Training thoroughbreds for the racetrack comes with very specific challenges – it’s different from training regular riding horses, and to many people outside of the industry it appears to be an assembly line producing a lot of wild and uncontrollable animals. In reality, thoroughbreds are trained carefully – but quickly – to do a specific job, and most of them do that job pretty well, whether or not they are fast.
Remember that racing stables and studs have a lot of young horses to break in a very short time. And these horses don’t have to know much – they need to accept a rider, go fast, and stop. Later, they’ll need to know how to enter starting stalls, and respond in different ways to a jockeys commands, but for most youngsters, they need to be broken just enough to start training.
Many training stables use natural horsemanship techniques to get these thoroughbreds trained. Natural horsemanship works very well for thoroughbred training; it teaches horses to move forward – which is pretty essential for a racehorse – and to accept a saddle, bridle, and a rider very quickly.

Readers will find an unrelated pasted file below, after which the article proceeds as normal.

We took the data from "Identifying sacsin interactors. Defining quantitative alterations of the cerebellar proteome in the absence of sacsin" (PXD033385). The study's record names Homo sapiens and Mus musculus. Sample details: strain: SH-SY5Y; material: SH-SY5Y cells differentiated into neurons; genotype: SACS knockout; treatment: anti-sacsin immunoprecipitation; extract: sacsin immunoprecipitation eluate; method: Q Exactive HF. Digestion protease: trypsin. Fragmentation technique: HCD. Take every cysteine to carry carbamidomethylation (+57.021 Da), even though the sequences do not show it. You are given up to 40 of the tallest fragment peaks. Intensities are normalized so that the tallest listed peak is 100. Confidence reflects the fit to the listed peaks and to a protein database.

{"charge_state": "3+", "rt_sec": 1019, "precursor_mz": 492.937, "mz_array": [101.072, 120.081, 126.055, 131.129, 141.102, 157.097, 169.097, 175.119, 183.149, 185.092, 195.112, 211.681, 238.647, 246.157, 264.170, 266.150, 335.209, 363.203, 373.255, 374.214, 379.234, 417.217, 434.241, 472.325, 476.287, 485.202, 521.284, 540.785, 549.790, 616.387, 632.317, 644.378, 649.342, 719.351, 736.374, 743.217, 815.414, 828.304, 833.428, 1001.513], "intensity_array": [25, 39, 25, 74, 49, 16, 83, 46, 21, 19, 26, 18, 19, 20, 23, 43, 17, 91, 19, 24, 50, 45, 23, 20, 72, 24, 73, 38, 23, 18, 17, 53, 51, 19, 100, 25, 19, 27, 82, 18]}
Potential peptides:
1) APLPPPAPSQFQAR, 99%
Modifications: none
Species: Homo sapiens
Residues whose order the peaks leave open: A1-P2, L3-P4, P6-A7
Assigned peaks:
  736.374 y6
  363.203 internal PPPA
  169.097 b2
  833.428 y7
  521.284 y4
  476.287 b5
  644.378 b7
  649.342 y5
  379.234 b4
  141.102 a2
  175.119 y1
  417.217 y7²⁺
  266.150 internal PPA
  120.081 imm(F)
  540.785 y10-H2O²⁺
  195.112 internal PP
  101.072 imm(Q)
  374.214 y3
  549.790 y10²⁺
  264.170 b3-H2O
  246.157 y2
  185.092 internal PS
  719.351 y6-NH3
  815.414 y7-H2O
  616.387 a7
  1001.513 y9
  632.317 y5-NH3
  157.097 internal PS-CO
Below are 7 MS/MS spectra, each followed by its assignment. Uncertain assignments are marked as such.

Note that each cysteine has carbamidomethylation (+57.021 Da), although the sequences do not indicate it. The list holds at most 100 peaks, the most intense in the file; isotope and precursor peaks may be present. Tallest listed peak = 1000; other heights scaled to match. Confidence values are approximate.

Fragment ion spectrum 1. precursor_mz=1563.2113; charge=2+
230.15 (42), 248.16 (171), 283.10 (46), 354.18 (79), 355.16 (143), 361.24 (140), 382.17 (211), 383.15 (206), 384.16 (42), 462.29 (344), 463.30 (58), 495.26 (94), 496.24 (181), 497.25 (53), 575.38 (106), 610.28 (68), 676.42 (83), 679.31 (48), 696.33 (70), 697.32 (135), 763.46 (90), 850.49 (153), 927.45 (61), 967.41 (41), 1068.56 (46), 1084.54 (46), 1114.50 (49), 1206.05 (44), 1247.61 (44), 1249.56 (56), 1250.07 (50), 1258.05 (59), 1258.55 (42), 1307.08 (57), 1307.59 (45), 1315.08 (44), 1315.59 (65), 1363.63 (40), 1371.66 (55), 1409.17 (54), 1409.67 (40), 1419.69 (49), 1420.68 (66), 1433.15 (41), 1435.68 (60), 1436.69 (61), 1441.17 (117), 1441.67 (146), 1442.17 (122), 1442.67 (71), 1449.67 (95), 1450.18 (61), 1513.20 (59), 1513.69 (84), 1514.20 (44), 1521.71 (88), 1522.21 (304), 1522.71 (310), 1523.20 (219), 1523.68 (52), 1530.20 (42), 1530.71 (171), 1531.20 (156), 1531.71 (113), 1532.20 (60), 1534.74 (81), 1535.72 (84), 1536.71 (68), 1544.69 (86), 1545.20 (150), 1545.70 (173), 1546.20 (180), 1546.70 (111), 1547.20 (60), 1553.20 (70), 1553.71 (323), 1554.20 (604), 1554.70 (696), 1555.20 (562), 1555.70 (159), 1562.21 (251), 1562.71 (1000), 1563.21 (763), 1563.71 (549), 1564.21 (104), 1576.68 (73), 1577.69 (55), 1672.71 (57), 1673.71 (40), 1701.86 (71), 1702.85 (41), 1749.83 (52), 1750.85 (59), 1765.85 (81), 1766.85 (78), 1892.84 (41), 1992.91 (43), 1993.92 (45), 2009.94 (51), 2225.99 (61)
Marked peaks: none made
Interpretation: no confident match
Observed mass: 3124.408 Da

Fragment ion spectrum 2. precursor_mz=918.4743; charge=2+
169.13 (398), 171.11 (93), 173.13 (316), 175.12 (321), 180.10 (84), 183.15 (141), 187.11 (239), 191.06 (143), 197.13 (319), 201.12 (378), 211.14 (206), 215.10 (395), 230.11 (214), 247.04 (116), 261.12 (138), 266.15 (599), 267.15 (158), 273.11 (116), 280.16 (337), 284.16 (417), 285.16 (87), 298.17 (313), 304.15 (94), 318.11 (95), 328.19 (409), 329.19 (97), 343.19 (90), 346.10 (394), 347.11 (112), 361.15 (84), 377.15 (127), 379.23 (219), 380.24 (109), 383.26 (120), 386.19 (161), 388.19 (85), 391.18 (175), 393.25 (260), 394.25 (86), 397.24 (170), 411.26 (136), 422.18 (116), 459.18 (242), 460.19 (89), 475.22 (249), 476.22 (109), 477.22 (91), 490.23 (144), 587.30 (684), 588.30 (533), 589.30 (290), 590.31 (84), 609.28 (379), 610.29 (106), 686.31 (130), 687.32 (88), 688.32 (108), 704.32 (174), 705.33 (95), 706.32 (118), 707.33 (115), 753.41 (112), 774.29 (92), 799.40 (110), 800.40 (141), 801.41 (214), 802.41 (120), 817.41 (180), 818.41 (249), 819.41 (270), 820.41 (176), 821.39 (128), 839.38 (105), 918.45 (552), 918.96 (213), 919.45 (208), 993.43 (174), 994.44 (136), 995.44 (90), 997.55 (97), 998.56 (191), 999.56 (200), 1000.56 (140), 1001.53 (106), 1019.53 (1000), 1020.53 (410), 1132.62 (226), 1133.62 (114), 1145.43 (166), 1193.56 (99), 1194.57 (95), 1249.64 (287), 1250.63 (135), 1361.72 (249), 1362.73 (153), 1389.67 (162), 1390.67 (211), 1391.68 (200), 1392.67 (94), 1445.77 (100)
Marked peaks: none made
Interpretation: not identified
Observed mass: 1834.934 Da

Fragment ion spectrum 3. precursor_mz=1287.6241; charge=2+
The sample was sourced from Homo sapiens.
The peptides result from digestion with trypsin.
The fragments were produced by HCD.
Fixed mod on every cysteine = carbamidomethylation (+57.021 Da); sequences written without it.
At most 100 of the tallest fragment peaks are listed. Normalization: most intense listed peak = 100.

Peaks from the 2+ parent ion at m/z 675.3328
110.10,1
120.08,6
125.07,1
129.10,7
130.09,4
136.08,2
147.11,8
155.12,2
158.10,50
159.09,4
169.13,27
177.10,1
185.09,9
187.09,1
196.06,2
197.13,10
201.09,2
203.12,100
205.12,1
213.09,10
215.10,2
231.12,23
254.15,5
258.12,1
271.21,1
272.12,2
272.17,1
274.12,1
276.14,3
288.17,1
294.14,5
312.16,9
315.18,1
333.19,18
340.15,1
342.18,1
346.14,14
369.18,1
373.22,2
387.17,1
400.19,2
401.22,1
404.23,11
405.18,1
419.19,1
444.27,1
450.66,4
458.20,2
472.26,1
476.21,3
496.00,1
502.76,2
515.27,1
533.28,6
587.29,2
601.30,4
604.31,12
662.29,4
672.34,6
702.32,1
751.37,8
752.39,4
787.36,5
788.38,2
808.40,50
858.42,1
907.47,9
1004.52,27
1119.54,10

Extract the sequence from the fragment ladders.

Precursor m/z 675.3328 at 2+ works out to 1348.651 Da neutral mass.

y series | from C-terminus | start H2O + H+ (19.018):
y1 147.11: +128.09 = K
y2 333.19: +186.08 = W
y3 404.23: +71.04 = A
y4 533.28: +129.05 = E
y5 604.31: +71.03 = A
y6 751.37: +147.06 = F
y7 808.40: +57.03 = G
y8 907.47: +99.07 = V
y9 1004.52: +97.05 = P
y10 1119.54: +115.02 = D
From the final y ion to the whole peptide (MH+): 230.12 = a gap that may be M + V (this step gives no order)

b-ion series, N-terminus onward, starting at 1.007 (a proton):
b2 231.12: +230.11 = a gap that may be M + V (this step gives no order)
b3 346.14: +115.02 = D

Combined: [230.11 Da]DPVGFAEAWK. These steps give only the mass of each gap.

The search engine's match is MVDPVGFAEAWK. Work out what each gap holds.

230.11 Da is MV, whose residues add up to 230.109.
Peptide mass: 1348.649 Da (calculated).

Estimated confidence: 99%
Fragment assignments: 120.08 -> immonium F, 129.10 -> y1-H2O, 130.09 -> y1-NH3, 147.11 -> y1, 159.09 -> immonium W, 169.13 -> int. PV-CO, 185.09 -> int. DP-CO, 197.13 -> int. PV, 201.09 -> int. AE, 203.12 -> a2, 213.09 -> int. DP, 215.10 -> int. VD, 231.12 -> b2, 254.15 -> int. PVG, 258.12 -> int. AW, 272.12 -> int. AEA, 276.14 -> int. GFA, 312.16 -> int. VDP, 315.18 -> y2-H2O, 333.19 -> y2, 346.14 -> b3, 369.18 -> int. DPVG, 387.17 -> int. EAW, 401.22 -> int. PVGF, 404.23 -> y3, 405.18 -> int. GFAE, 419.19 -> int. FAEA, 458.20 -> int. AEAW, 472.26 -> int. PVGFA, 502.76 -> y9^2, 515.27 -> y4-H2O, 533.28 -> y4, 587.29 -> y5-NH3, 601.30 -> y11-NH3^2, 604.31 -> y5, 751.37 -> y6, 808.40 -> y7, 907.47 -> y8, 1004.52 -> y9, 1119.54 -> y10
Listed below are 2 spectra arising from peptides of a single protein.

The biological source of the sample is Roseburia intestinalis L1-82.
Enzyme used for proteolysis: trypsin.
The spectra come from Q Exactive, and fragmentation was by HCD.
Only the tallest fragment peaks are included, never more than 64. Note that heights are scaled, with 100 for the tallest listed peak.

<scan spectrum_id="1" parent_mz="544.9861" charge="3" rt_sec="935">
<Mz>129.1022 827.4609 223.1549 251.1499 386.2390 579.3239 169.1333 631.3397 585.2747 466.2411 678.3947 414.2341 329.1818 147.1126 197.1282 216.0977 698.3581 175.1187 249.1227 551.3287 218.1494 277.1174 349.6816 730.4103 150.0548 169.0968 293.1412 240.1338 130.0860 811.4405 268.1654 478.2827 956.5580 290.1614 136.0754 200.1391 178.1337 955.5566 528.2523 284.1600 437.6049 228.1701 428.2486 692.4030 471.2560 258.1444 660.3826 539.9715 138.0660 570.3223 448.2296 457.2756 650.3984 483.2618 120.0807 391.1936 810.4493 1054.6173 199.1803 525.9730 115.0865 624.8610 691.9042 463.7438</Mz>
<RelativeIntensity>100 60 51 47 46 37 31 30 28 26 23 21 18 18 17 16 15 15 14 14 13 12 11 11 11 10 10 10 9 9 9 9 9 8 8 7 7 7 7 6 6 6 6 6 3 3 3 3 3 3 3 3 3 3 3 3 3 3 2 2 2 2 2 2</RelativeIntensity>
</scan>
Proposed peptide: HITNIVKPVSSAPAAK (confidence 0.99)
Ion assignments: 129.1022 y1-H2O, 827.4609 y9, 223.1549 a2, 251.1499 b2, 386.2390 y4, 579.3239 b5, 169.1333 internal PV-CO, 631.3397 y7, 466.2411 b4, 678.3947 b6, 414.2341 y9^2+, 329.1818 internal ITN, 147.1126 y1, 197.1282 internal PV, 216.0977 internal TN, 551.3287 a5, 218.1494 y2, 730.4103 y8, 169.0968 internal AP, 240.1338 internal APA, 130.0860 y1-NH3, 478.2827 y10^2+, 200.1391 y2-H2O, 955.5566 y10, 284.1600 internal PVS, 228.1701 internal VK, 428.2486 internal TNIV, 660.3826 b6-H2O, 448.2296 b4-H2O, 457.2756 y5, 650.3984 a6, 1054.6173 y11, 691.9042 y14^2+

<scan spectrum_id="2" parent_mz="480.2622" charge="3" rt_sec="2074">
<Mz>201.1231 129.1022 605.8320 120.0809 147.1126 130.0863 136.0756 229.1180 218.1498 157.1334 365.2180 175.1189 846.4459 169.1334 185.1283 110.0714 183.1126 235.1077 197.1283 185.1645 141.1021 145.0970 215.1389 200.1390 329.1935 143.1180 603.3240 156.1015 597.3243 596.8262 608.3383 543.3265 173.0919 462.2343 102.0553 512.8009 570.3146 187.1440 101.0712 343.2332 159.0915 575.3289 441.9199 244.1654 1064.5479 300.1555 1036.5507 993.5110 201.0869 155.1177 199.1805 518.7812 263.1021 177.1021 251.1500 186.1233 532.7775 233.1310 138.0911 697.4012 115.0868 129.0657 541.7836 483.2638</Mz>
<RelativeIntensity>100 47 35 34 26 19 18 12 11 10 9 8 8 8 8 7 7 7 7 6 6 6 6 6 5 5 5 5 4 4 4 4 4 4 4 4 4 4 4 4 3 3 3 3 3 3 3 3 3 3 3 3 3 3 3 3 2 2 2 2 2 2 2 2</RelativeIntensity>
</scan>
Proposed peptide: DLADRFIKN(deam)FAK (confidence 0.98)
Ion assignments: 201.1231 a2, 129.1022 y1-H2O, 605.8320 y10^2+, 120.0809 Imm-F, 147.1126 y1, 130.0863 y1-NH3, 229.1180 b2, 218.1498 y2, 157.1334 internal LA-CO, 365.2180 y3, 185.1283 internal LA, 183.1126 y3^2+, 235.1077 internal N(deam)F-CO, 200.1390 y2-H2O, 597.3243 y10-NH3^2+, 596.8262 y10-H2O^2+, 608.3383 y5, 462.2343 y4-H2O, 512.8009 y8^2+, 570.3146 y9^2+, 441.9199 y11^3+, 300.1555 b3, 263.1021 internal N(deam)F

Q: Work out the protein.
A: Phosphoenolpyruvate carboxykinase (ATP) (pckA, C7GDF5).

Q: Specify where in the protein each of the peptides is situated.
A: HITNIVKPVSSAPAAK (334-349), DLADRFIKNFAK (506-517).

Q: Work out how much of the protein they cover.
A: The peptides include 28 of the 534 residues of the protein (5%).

More and more training stables are using round pens and natural horsemanship methods to get their youngsters ready for the track as quickly as possible. The leadership training the horses get in the round pen is valuable when they need to follow a handler into the starting stalls, or if they have to adapt to new surroundings frequently. For many trainers, natural horsemanship training is the method of choice for breaking their horses.
If you’ve just adopted a retired racehorse, think about natural horsemanship for re-training your horse. Much of the groundwork has been done for you – your horse will accept a saddle and bridle and a rider, and will be conditioned to move forward. Really, all you need to do now is add consistency, and control.
For this, remember that the language a racehorse uses, and that it expects from you, is very similar to what you use in natural horsemanship. After all, racing is a natural instinct for horses – most are very happy to run, and to run fast – and jockeys use a lot of hidden and surprisingly natural methods to control their horses because they simply can’t force them to do anything in the heat of a race.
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